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mdadm: A New Tool For Linux Software RAID Management

by Derek Vadala, author of Managing RAID with Linux
12/05/2002

raidtools has been the standard software RAID management package for Linux since the inception of the software RAID driver. Over the years, raidtools have proven cumbersome to use, mostly because they rely on a configuration file (/etc/raidtab) that is difficult to maintain, and partly because its features are limited. In August 2001, Neil Brown, a software engineer at the University of New South Wales and a kernel developer, released an alternative. His mdadm (multiple devices admin) package provides a simple, yet robust way to manage software arrays. mdadm is now at version 1.0.1 and has proved quite stable over its first year of development. There has been much positive response on the Linux-raid mailing list and mdadm is likely to become widespread in the future. This article assumes that you have at least some familiarity with software RAID on Linux and that you have had some exposure to the raidtools package.

Installation

Related Reading

Managing RAID on Linux
By Derek Vadala

Download the most recent mdadm tarball, issue make install to compile, and install mdadm and its documentation. In addition to the binary, some manual pages and example files are also installed.

# tar xvf ./mdadm-1.0.1.tgz
# cd mdadm-1.0.1.tgz
# make install

Alternatively, you can download and install the package file found under the RPM directory at the same URL (http://www.cse.unsw.edu.au/~neilb/source/mdadm/).

# rpm -ihv mdadm-1.0.1-1.i386.rpm

mdadm has five major modes of operation. The first two modes, Create and Assemble, are used to configure and activate arrays. Manage mode is used to manipulate devices in an active array. Follow or Monitor mode allows administrators to configure event notification and actions for arrays. Build mode is used when working with legacy arrays that use an old version of the md driver. I will not cover build mode in this article. The remaining options are used for various housekeeping tasks and are not attached to a specific mode of operation, although the mdadm documentation calls these options Misc mode.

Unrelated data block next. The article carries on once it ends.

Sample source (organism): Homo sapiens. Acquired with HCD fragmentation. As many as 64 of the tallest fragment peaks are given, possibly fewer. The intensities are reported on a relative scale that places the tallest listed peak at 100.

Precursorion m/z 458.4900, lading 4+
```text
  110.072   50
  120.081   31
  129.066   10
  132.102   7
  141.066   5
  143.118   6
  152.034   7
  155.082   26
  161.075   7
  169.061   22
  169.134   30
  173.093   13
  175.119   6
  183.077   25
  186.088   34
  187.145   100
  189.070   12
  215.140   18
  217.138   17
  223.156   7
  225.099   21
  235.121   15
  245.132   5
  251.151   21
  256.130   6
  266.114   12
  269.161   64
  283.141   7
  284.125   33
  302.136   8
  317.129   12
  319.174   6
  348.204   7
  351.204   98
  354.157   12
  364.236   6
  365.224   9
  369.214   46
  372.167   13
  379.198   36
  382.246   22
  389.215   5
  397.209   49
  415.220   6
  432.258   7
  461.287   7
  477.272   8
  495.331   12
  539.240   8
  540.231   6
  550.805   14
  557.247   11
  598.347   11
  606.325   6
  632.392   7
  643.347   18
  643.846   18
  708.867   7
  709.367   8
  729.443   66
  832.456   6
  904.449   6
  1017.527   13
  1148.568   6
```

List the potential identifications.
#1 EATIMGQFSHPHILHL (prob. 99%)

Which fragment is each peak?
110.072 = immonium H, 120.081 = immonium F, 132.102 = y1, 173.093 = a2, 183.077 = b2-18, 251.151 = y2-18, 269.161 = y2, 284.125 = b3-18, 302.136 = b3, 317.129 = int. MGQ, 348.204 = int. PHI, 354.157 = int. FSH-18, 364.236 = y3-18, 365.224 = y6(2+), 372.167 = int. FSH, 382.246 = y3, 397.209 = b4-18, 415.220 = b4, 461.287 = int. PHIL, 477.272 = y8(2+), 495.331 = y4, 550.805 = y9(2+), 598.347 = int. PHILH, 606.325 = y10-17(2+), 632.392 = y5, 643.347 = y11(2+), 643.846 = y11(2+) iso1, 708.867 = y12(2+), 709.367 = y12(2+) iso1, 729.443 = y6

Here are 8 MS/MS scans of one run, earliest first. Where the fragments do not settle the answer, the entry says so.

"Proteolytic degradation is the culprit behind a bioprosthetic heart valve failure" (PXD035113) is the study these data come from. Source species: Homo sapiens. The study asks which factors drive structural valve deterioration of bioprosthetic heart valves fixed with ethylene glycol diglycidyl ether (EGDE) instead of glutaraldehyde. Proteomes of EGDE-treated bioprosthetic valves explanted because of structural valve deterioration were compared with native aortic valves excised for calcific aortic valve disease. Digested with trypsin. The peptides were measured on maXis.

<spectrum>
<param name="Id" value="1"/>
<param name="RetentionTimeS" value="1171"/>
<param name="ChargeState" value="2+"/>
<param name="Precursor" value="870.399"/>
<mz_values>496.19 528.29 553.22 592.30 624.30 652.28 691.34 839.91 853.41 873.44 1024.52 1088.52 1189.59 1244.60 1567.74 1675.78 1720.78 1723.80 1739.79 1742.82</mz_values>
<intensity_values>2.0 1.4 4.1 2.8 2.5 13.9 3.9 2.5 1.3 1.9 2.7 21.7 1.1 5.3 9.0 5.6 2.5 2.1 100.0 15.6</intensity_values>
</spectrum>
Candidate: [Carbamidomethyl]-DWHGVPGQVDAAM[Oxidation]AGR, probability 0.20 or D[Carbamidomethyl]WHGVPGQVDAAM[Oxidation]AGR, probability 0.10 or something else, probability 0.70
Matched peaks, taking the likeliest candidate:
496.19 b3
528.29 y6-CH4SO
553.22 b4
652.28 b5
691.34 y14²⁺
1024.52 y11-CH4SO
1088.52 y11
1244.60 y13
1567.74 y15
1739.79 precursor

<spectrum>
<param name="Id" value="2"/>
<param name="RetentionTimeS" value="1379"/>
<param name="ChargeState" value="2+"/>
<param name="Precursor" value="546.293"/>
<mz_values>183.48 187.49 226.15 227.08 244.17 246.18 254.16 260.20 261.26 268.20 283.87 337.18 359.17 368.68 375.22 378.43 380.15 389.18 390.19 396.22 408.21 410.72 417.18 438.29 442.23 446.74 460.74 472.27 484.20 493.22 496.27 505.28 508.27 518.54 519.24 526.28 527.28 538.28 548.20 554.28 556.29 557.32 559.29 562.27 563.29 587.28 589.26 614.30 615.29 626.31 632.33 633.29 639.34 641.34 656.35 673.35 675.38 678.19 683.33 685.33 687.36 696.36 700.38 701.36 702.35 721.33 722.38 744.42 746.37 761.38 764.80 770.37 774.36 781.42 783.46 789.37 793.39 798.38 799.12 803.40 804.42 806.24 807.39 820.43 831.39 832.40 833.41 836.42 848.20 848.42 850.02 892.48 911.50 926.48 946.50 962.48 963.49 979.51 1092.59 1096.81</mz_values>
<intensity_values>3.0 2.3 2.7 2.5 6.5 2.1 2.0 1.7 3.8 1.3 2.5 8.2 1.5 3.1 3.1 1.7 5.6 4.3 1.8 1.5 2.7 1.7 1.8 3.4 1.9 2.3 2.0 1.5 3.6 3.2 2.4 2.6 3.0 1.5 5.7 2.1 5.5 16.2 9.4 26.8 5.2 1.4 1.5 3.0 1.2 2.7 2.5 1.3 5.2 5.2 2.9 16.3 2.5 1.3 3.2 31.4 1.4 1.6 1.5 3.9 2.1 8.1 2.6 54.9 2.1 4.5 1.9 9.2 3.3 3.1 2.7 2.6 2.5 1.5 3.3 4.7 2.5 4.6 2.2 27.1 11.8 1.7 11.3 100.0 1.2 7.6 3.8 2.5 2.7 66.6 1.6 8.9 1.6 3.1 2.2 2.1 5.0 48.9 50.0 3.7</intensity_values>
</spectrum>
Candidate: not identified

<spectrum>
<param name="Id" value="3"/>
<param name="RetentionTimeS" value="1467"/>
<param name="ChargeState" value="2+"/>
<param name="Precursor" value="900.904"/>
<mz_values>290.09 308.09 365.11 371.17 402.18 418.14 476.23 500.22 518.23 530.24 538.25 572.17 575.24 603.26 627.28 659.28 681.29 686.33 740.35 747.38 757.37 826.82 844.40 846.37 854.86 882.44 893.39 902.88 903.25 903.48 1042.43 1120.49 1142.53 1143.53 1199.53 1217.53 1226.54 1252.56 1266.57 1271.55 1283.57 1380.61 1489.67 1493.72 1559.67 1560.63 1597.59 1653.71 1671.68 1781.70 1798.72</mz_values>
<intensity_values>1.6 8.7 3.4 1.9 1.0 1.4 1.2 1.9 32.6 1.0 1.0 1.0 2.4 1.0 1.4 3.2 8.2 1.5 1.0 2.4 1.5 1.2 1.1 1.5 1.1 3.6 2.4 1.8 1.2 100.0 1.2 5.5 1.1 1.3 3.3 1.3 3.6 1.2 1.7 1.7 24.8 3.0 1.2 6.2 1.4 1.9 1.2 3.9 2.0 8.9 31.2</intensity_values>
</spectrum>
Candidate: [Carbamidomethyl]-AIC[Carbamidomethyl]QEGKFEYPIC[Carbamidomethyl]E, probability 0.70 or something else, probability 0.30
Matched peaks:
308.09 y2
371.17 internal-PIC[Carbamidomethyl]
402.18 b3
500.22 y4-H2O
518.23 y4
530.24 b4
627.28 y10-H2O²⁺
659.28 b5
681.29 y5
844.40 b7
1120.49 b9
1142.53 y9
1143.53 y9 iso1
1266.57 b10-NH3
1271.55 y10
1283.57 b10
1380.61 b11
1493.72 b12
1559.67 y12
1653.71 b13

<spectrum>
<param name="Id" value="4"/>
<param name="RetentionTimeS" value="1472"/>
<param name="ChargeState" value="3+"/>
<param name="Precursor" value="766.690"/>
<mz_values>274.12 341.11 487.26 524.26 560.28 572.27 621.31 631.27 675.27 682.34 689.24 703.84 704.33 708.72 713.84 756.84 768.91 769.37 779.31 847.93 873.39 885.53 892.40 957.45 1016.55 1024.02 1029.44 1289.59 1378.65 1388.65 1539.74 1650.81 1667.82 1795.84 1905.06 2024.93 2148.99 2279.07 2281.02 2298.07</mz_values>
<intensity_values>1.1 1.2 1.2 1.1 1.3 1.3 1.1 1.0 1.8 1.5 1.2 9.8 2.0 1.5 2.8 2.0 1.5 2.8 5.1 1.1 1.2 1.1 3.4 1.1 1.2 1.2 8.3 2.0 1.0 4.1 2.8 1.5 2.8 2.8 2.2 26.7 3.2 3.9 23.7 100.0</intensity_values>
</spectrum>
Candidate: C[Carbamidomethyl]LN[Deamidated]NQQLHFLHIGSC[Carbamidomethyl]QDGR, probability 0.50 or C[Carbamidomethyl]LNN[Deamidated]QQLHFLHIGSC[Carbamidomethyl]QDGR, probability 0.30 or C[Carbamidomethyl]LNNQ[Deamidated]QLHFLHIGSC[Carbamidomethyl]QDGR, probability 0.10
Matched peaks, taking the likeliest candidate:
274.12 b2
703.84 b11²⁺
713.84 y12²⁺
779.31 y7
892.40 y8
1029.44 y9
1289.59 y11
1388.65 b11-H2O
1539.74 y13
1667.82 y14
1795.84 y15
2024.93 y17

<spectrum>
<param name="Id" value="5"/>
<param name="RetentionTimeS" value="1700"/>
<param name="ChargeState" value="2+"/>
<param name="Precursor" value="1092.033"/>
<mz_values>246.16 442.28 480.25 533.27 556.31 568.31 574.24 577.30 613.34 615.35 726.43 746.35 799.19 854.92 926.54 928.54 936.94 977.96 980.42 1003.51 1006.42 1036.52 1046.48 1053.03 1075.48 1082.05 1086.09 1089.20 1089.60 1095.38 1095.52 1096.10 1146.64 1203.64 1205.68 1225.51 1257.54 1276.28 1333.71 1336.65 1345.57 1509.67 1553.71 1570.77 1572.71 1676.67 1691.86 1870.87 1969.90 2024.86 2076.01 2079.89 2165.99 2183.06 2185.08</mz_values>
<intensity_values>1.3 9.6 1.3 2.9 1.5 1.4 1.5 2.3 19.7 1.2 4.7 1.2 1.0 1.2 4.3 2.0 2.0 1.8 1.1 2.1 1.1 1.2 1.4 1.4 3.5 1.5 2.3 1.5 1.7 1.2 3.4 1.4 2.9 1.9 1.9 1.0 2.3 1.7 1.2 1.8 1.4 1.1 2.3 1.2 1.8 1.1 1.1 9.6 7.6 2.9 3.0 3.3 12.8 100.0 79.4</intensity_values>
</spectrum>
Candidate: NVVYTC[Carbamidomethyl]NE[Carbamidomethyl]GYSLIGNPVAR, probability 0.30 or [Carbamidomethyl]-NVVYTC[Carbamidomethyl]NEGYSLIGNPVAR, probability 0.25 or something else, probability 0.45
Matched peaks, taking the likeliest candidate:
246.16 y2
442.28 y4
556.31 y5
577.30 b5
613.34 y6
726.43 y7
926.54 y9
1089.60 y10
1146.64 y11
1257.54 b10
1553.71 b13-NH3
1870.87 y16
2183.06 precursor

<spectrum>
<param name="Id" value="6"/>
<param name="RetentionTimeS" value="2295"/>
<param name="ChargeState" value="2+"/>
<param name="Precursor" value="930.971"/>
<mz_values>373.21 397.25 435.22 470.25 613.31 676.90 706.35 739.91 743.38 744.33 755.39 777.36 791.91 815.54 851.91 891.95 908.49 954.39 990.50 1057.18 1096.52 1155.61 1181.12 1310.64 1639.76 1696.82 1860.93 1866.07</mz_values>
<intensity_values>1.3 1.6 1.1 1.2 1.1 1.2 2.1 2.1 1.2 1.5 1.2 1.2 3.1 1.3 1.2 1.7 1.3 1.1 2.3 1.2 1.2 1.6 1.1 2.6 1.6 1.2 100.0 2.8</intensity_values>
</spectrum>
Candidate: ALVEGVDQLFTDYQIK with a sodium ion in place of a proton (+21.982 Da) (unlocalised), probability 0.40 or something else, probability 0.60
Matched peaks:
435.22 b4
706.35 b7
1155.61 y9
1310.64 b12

Creating an Array

Create (mdadm --create) mode is used to create a new array. In this example I use mdadm to create a RAID-0 at /dev/md0 made up of /dev/sdb1 and /dev/sdc1:

# mdadm --create --verbose /dev/md0 --level=0 
        --raid-devices=2  /dev/sdb1 /dev/sdc1
mdadm: chunk size defaults to 64K
mdadm: array /dev/md0 started.

The --level option specifies which type of RAID to create in the same way that raidtools uses the raid-level configuration line. Valid choices are 0,1,4 and 5 for RAID-0, RAID-1, RAID-4, RAID-5 respectively. Linear (--level=linear) is also a valid choice for linear mode. The --raid-devices option works the same as the nr-raid-disks option when using /etc/raidtab and raidtools.

In general, mdadm commands take the format:

mdadm [mode] <raiddevice> [options] <component disks>

Each of mdadm's options also has a short form that is less descriptive but shorter to type. For example, the following command uses the short form of each option but is identical to the example I showed above.

# mdadm -Cv /dev/md0 -l0 -n2 -c128 /dev/sdb1 /dev/sdc1